I grew up In Tucson Arizona and moved to San Francisco when I was 20. I studied  primary education and worked  as a classroom teacher for a few years before going to the San Francisco Art Institute where I received a degree in painting. 

While at the Art Institute, I studied with Bruce McGaw, Larry Thomas and Sam Tchakalian.  I deliberately chose 3 artists who had very different personalities and approaches to art. I learned so much and I am indebted to each of them.  Larry Thomas had the most influence on me. I still remember conversations and critiques I had with him.  

For over 25 years now, I have been making and showing my work. I have also taught art to all ages, including adults. I’m currently a middle school art teacher at Convent & Stuart Hall, School of the Sacred Heart - San Francisco. 


To William Jaggers, the understanding of heritage, history, and the evolution of culture are important. He is attracted to the notion that objects found and discarded, reflect the culture and condition of the society and environment from where they came.  As a child, growing up in the desert town of Tucson, Arizona, he was intrigued by things being weathered by the hot sun and was fascinated by the way the sun illuminates the layers, color and texture on the desert floor.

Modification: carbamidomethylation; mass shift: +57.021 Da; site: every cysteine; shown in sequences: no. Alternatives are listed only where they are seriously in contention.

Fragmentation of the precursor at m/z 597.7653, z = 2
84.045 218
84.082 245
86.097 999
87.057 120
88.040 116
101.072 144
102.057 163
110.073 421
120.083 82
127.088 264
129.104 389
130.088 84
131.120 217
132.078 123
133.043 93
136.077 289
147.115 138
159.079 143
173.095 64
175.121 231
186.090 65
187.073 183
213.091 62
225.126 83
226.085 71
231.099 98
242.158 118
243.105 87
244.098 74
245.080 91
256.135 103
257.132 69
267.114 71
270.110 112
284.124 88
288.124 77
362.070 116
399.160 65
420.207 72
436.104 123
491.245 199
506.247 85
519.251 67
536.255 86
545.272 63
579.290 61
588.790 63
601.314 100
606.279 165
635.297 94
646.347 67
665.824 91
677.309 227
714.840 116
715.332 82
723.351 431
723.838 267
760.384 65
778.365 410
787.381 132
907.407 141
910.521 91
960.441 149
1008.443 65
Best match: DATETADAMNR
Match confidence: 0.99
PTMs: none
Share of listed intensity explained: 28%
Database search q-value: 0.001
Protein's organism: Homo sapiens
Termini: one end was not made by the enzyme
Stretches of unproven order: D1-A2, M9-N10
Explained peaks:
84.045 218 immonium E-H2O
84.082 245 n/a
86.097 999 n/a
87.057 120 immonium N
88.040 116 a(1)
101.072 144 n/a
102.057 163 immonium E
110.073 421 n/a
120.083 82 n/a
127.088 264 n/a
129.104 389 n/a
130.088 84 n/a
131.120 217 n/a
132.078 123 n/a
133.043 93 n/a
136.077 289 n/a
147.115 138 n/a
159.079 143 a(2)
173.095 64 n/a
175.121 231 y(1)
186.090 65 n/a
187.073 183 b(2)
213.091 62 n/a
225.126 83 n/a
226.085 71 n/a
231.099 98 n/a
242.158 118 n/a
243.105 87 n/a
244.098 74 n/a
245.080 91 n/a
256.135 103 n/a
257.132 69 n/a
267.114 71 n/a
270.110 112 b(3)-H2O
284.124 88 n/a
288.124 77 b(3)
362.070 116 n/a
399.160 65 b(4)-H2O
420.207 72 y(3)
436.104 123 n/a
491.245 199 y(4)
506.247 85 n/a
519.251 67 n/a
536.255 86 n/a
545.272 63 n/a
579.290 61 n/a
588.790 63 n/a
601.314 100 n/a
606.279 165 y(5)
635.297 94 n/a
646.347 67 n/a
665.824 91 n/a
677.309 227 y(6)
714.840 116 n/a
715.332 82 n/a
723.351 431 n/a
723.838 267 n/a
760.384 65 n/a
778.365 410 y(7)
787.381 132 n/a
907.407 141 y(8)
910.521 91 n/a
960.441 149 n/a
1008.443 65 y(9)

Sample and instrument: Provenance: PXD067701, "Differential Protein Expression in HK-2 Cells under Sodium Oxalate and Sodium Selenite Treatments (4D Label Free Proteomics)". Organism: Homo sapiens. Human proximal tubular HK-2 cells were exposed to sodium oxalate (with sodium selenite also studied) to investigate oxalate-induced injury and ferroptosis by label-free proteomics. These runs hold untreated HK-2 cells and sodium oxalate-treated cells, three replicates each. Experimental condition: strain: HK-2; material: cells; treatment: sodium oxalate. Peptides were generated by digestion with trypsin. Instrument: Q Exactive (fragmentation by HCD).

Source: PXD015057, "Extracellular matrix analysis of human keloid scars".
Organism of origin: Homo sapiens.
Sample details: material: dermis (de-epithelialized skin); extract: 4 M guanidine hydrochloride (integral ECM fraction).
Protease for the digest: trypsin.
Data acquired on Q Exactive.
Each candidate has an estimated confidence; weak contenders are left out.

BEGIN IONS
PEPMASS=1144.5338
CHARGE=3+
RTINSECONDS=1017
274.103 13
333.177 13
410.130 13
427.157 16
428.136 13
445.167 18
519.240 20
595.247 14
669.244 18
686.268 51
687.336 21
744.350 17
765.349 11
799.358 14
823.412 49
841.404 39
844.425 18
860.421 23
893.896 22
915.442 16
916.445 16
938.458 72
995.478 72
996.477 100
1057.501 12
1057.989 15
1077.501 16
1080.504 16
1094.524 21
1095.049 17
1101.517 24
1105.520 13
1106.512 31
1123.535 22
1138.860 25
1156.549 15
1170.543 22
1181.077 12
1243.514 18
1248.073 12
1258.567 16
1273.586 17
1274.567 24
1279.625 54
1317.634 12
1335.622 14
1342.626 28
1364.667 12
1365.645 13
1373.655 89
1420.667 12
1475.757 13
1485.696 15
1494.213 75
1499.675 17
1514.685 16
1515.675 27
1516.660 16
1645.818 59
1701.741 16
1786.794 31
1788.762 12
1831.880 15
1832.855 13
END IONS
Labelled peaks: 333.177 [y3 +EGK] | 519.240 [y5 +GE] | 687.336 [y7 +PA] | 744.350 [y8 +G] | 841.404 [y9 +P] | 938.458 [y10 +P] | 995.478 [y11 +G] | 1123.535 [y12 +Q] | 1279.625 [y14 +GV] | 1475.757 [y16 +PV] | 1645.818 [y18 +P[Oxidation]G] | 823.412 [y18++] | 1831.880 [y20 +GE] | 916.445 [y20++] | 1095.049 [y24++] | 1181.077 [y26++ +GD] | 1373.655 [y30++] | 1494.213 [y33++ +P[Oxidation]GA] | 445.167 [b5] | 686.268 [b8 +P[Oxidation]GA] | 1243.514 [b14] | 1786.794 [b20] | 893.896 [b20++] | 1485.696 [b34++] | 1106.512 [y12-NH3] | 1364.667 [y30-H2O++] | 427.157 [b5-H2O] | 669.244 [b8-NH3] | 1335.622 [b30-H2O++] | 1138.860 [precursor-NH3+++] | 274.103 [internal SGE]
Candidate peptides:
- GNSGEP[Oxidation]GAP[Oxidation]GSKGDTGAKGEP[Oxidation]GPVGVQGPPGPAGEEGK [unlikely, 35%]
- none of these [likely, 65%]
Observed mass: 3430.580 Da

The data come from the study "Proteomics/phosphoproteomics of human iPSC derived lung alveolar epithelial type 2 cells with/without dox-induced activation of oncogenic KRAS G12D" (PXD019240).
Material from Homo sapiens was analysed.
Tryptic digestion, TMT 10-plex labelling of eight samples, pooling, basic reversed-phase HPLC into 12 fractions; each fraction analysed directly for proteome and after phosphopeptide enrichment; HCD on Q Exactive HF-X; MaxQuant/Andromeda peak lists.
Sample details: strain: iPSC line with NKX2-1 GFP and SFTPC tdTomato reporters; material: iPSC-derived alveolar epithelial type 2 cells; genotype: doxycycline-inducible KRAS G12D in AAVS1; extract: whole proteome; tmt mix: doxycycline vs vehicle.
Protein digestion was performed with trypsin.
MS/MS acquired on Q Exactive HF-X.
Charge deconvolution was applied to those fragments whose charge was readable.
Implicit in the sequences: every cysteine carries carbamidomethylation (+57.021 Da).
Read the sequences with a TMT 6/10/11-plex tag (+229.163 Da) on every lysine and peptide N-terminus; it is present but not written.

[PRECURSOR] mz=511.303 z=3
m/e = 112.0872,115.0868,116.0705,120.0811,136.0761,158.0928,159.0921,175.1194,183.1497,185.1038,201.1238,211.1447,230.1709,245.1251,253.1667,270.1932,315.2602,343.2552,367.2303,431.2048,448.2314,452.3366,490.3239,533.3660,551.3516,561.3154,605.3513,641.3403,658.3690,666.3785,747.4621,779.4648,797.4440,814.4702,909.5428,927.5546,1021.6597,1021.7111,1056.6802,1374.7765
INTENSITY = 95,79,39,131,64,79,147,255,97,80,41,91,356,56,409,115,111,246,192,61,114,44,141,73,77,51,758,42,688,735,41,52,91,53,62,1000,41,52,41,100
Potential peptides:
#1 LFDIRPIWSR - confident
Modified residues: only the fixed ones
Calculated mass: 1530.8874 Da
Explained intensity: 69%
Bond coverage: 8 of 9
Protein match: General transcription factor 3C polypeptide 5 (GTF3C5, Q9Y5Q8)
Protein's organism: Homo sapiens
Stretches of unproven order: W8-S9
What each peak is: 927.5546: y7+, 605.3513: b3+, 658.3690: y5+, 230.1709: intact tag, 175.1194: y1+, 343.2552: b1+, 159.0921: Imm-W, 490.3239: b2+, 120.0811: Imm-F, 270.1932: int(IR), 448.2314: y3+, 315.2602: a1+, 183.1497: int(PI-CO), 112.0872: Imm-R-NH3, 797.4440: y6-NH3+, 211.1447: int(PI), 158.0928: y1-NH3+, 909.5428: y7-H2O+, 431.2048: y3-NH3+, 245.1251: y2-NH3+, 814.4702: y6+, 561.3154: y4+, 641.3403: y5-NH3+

All of this is reflected in Jaggers artwork, with layers of paint, text, images, and  found materials. His paintings have an archeological quality with images, textures and color peering from underneath the surface.  The layers represent the massive onslaught of constant media flow and product consumption coming together in an abstract composition. 

Each series of painting starts with a central idea, and then evolves with this process of layering.  The paintings become more complex and intriguing as the artist uses his free association with  the layering to develop the idea and content of the painting further.